I’m going to leave you with this, fellow reader: regardless of the unknown, chase your dreams. You may start off somewhere that isn’t exactly what you dreamt of but don’t let that stop you from exercising your passion. One day when you reach your pedestal, you don’t want to be stopped by your unawareness of what you’re stepping into since you were too afraid of the fog.



One person witnessed me at my very worse, rock-bottom, surviving the earthquakes caused by the unstable ground I walk on. You’re one person I wasn’t afraid of being judged by, but I noticed the very human things about you that made me jealous of who you are.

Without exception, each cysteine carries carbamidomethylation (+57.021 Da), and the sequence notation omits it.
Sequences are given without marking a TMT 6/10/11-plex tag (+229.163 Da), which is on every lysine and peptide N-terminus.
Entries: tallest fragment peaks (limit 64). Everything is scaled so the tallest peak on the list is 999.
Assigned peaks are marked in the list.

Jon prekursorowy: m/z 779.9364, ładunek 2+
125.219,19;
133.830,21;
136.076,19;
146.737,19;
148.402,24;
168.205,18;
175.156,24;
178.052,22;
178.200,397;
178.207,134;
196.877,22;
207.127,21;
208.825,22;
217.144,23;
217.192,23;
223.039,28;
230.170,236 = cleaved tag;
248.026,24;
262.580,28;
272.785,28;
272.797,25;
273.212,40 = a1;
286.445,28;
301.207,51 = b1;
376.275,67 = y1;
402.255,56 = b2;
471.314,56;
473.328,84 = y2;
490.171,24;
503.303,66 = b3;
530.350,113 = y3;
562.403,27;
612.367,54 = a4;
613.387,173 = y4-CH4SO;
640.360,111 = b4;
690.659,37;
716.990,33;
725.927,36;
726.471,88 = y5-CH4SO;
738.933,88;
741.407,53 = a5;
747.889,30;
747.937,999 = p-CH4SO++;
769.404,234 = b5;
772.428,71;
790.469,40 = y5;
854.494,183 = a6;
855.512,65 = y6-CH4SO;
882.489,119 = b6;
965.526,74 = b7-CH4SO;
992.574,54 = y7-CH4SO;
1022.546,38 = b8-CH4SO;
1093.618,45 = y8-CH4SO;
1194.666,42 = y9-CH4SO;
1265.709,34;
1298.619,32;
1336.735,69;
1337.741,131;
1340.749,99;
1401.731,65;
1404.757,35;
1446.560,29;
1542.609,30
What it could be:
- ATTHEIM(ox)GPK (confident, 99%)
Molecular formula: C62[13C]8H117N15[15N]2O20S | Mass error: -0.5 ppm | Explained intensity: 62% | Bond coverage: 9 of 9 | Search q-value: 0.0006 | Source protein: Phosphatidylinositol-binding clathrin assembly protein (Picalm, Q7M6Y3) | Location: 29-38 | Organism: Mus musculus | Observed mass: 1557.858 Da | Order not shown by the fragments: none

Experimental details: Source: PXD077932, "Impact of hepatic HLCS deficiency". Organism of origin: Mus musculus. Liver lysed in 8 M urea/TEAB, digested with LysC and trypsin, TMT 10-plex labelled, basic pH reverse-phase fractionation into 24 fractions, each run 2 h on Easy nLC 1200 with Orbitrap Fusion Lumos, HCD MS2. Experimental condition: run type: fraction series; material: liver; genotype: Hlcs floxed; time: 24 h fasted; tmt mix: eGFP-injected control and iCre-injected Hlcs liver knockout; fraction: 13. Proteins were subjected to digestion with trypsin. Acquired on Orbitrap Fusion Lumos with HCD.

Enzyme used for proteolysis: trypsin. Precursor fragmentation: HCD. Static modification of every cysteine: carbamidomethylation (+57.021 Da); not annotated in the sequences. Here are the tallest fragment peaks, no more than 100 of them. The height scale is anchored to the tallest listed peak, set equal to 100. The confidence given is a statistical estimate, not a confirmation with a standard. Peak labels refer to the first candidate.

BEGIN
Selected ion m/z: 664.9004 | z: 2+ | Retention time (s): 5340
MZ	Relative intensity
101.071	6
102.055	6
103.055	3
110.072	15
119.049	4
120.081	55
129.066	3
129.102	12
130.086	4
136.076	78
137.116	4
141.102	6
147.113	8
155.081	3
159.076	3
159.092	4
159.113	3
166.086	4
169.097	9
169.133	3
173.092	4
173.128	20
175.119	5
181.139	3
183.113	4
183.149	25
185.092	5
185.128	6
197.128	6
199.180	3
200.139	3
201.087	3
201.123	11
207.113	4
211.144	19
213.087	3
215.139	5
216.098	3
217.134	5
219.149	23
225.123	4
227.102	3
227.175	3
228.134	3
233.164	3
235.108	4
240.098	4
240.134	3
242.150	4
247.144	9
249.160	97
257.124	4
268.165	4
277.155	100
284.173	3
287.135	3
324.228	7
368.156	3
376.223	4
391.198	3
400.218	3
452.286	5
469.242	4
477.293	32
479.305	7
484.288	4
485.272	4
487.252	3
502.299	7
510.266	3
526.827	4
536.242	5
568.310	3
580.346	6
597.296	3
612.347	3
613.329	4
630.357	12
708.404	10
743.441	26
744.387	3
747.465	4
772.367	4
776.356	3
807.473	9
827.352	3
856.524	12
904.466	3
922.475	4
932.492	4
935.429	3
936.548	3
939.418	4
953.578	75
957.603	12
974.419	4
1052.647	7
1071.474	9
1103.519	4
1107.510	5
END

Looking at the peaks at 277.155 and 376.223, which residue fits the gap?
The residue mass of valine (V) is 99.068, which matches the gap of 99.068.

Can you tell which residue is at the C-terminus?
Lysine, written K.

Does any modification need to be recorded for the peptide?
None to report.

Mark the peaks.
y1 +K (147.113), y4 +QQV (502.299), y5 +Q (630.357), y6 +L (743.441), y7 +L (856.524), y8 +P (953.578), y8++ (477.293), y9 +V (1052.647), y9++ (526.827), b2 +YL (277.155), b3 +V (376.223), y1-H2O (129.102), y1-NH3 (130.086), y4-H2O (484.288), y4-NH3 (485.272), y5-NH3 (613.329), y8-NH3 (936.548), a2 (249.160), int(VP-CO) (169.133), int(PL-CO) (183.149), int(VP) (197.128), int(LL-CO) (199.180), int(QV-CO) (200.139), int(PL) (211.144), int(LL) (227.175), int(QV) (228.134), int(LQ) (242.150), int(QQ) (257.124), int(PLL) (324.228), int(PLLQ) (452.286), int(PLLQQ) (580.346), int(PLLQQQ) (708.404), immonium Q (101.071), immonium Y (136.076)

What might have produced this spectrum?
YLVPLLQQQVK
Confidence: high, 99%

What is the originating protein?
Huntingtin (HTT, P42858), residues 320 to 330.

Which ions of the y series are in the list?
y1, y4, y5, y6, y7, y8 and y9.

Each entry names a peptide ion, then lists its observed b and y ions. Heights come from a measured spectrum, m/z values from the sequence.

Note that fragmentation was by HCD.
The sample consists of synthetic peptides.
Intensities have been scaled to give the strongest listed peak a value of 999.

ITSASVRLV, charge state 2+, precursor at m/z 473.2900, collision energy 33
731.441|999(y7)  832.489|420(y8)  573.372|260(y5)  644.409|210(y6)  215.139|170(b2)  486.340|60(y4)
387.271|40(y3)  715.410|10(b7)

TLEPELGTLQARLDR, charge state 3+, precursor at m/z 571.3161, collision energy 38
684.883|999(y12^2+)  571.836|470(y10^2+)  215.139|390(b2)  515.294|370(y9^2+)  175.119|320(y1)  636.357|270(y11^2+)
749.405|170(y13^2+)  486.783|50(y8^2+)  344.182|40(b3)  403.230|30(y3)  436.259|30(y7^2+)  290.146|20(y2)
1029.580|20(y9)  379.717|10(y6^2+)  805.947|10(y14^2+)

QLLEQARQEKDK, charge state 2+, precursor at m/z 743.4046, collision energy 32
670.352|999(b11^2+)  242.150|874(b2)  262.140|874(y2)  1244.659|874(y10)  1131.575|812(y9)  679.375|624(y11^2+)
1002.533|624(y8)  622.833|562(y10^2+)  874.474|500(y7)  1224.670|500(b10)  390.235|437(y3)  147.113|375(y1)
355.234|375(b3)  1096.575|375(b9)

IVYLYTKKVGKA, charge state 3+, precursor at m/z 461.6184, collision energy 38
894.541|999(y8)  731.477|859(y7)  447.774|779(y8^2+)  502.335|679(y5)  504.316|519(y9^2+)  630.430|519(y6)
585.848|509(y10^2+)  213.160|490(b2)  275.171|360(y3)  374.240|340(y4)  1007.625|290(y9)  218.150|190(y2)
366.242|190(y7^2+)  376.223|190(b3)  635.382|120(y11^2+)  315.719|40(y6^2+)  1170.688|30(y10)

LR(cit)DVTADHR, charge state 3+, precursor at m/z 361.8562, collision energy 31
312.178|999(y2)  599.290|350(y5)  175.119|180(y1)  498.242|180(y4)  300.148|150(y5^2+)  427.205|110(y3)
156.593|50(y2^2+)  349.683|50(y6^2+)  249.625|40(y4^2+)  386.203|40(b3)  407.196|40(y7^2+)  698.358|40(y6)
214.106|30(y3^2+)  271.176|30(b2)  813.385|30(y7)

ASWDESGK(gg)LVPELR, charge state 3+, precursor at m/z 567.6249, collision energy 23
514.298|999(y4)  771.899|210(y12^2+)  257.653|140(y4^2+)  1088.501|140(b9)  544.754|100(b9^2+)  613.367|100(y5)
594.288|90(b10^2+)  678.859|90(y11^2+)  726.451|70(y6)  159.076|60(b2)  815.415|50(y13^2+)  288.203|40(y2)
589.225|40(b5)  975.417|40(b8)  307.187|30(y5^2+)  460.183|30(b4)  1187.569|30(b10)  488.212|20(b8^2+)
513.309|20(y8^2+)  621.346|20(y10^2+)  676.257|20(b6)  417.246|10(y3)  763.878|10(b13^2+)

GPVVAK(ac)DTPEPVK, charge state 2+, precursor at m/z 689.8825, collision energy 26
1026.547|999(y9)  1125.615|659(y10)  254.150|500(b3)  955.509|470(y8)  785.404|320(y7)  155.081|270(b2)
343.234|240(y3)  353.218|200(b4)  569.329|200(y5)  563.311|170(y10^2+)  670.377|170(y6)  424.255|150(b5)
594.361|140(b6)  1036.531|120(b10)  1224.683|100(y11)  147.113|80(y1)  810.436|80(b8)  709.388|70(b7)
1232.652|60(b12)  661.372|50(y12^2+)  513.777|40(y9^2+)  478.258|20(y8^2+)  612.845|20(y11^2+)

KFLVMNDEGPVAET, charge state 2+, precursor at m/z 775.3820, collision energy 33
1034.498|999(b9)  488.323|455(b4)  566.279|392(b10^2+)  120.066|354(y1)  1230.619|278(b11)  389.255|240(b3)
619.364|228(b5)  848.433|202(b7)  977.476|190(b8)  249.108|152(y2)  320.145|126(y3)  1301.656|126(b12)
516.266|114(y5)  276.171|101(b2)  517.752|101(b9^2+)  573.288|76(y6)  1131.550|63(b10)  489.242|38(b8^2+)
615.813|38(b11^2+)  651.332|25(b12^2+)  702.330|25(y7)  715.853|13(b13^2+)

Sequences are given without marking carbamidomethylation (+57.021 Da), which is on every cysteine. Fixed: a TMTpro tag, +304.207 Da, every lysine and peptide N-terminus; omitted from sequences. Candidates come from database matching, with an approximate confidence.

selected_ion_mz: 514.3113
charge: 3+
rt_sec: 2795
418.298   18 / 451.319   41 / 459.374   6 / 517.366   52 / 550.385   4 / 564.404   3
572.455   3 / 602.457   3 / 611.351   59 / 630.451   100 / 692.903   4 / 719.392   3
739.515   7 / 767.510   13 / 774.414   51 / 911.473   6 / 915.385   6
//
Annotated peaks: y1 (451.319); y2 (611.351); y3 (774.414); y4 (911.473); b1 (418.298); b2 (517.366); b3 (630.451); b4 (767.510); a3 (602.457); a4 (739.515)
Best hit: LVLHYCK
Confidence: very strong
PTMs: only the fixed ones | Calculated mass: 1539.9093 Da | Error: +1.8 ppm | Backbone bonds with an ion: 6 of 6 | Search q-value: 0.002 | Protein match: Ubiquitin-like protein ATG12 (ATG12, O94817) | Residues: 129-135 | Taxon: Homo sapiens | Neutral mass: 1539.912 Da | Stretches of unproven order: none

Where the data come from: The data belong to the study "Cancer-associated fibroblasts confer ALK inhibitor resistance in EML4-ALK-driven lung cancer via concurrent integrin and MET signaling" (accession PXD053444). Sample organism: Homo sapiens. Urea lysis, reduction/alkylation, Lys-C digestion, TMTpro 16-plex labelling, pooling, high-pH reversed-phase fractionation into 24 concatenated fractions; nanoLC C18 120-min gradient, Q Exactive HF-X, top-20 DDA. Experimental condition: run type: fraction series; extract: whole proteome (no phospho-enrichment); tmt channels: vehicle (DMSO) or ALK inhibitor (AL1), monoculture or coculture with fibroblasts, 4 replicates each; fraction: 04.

My heart wakes me up. It’s screaming through my chest, shaking the bed I’m laying on. I get up, tired and thirsty, shamelessly spitting shame on my sheets. I can barely walk. My legs are occupied by heartbeats. It’s a storm. I don’t have the dignity to bring myself up but I manage to. I stumble to the bathroom, force myself to hydrate what’s left of me and for once I can’t look at the mirror. It’s been some time since I stopped recognizing the person in front of me but right now, in this moment, with my heart beating in my throat…